Across the globe, people are living longer than ever before. In the Northern Dimension area, in a matter of fewer than 30 years, the life expectancy at birth has increased on average by six years and is 78.6 years as of 2018. Longer life is an opportunity for enjoying more experiences, for trying out diverse career paths, and for making more contributions to society, but why is ageism – and self-ageism – so widespread in our societies and how do we overcome it?
Data – when available – shows that discrimination based on older age is wide-spread and affects all areas of life. The lack of data on this topic itself is a sign of ageism because older people are often treated as a homogenous 60+ or 65+ group of elderly, disregarding their different life paths. Older people’s contribution to society in various roles such as employees, entrepreneurs, volunteers, consumers and caregivers is undisputed, but not sufficiently recognized.
During the COVID-19 pandemic older people have played an important role in supporting the functioning of society, many returned from retirement as medical or educational staff, or took up voluntary work and cared for their family members.Then why is ageism – and self-ageism – so widespread in our societies and how do we overcome it?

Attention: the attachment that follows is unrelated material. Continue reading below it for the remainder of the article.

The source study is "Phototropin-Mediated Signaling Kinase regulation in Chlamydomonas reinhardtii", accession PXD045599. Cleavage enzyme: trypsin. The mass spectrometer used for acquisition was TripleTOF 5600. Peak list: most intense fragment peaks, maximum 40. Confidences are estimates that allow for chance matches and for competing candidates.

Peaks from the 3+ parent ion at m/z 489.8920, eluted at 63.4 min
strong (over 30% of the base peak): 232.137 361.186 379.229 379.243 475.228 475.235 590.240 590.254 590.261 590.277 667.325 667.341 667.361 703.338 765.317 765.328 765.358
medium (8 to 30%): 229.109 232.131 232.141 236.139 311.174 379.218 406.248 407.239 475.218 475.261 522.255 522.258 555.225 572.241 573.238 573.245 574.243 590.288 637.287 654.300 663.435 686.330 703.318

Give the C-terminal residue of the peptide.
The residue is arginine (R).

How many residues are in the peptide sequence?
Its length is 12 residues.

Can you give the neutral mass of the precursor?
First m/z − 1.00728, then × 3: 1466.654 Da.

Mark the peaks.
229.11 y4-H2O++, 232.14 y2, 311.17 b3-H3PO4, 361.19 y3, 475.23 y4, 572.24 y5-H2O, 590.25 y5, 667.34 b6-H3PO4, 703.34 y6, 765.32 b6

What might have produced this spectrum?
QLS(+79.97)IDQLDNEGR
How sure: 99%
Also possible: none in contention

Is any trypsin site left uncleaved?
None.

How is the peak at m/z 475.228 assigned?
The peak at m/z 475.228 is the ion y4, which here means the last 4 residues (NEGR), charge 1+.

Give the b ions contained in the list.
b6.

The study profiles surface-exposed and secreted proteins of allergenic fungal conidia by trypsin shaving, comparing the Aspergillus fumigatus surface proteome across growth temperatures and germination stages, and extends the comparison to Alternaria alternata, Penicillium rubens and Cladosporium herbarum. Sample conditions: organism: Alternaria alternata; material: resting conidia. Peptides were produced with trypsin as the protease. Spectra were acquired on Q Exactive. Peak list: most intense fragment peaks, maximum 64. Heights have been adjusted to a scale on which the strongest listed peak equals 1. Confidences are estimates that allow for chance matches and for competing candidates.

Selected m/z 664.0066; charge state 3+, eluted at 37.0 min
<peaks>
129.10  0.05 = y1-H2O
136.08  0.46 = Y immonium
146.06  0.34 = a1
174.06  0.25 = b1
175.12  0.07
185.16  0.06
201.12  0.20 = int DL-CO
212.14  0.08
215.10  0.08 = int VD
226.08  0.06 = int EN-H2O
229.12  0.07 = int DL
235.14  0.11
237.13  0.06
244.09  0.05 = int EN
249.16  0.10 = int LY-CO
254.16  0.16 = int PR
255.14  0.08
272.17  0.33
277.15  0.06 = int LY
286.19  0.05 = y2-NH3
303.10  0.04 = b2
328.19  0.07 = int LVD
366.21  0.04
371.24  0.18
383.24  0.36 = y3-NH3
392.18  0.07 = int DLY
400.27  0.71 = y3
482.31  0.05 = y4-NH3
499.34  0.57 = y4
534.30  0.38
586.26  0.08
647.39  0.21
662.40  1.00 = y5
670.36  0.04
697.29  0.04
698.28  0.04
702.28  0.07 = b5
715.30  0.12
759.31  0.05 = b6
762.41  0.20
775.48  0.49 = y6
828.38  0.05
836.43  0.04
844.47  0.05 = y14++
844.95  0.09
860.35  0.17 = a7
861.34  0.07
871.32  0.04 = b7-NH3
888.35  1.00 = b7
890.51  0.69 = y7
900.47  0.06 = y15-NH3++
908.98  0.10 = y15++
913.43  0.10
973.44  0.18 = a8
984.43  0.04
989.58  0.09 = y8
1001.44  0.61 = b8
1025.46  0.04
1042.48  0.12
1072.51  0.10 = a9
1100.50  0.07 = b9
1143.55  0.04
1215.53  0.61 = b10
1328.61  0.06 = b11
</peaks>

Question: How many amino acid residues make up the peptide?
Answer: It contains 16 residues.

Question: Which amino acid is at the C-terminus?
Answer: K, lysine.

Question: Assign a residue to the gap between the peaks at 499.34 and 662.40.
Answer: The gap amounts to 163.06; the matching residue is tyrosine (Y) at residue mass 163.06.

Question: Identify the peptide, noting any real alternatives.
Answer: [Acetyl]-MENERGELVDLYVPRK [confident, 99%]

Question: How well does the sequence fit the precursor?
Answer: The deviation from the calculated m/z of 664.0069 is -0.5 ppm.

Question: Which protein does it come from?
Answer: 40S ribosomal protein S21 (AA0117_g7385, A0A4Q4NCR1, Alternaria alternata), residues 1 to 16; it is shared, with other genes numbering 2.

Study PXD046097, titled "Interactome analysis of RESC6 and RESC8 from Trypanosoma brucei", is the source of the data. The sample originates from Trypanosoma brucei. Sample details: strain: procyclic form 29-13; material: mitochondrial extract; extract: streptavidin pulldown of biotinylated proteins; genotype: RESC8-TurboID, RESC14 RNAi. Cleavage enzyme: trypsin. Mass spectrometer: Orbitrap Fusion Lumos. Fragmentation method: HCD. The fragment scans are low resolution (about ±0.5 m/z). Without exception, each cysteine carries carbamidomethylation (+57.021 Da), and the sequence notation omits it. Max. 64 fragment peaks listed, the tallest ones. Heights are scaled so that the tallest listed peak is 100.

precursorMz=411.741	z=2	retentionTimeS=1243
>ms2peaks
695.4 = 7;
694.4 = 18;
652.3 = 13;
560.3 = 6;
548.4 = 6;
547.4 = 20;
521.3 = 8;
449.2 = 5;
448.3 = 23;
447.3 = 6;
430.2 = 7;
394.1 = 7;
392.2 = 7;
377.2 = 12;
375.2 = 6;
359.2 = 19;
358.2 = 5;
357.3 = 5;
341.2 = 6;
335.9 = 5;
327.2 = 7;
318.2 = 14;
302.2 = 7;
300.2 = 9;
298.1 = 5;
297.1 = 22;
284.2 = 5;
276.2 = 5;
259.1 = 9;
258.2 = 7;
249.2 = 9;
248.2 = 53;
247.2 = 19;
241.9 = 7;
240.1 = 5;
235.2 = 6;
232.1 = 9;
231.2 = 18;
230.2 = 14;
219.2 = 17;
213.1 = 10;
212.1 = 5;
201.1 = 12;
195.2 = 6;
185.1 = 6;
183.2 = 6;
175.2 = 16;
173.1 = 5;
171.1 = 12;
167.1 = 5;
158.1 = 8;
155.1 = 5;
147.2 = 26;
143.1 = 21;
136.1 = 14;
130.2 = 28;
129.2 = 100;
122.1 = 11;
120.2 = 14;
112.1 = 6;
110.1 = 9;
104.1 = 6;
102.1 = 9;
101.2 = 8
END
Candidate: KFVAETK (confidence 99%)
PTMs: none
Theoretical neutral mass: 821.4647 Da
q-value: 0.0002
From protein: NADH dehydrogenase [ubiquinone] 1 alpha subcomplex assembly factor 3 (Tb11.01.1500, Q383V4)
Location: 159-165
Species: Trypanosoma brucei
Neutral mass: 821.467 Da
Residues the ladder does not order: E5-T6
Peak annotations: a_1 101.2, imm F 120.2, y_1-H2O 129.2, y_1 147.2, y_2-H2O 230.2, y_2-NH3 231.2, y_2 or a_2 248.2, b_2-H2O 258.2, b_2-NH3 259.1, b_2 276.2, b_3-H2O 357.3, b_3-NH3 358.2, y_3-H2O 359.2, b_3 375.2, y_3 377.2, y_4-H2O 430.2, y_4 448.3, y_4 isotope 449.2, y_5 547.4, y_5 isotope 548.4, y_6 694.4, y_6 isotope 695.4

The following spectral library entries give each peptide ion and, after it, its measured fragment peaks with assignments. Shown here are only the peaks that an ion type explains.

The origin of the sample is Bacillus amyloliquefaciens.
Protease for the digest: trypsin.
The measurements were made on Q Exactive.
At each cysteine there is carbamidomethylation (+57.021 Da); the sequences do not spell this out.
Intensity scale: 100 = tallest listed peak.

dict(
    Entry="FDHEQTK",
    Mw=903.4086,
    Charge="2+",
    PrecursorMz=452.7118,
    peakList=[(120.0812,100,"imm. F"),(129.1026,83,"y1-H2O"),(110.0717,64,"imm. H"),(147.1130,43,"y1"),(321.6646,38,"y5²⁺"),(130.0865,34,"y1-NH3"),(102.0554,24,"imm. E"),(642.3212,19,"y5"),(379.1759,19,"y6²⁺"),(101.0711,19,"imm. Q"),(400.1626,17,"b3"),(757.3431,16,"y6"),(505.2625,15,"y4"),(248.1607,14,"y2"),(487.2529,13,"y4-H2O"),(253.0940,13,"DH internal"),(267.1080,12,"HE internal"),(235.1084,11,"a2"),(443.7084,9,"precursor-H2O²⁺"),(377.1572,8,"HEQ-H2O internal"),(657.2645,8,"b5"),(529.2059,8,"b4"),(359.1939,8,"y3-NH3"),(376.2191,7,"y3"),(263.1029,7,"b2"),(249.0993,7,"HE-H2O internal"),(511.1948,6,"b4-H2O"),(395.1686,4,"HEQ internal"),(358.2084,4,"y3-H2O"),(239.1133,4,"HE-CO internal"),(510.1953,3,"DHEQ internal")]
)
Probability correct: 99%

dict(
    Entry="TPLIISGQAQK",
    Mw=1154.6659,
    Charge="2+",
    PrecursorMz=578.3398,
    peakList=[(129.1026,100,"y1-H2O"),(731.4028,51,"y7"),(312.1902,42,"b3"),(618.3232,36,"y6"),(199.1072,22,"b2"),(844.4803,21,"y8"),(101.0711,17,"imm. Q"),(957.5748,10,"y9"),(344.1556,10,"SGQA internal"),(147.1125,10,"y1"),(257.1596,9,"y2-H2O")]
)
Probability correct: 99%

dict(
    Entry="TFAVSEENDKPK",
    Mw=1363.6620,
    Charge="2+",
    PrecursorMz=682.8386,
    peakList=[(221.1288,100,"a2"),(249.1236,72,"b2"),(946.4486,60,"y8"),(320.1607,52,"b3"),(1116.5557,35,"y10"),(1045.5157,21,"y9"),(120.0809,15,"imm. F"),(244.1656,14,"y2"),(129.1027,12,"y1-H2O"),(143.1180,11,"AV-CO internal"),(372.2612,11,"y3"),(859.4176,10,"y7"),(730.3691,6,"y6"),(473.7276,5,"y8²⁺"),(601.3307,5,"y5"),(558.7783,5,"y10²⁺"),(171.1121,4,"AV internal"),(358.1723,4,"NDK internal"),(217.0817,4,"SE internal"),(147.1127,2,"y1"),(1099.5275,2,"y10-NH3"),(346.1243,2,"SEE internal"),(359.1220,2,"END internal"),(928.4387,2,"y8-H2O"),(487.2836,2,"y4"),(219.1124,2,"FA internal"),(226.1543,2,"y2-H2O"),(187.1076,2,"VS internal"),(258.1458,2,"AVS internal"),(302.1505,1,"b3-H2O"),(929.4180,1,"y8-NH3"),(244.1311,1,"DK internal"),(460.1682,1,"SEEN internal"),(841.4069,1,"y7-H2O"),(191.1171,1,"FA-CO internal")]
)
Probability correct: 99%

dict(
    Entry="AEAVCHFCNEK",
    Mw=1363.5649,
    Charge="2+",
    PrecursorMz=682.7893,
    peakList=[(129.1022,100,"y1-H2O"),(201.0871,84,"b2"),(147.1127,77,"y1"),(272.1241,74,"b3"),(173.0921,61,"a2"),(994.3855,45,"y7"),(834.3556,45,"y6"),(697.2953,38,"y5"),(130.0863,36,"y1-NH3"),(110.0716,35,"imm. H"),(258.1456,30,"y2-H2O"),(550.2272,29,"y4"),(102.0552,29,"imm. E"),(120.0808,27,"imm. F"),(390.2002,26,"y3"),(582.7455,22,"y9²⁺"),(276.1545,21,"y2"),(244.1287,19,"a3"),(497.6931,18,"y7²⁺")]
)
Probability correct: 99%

Together with policy makers and civil society representatives from across the region, we will discuss and seek solutions.
Barbro Westerholm, MD, is a Swedish Liberal People’s Party politician.
Dr Vânia de la Fuente-Núñez, Global Campaign to Combat Ageism at World Health Organization, a lead author of the first UN Global report on ageism.
Prof. Roland Rau, Professor of Demography, University of Rostock, Senior Research Scientist, Max Planck Institute for Demographic Research, Germany.
Prof. Oxana Drapkina, Director, National Medical Research Centre for Therapy and Preventive Medicine, the Ministry of Healthcare, the Russian Federation.
Ms. Iréne Nilsson Carlsson, Senior Public Health Adviser, the National Board of Health and Welfare, Sweden.
Mr. John Mellkvist, Communicator, Member of the Swedish Government’s Delegation for the Promotion of Older Workers, Thought Leader on Combating Ageism, Sweden.
Ms. Tiina Tambaum, Researcher, Estonian Institute for Population Studies, School of Governance, Law and Society, Tallinn University, Estonia.
Dr. Valery Chernyavski, Senior Adviser, Federal Research Institute for Health Organisation and Informatics, the Ministry of Health, the Russian Federation.
Ms. Aline Mayr, Coordinator of Baltic Youth Platform Erasmus+ Project, Council of the Baltic Sea States, Sweden.
Mr. Manfred Huber, Healthy Ageing, Disability and Long-term Care WHO Regional Office for Europe.
Moderator: Ms. Catarina Rolfsdotter-Jansson
Two central themes:
The conference was organized as a side event to the NDPHS Partnership Annual Conference.
Produced by Miltton.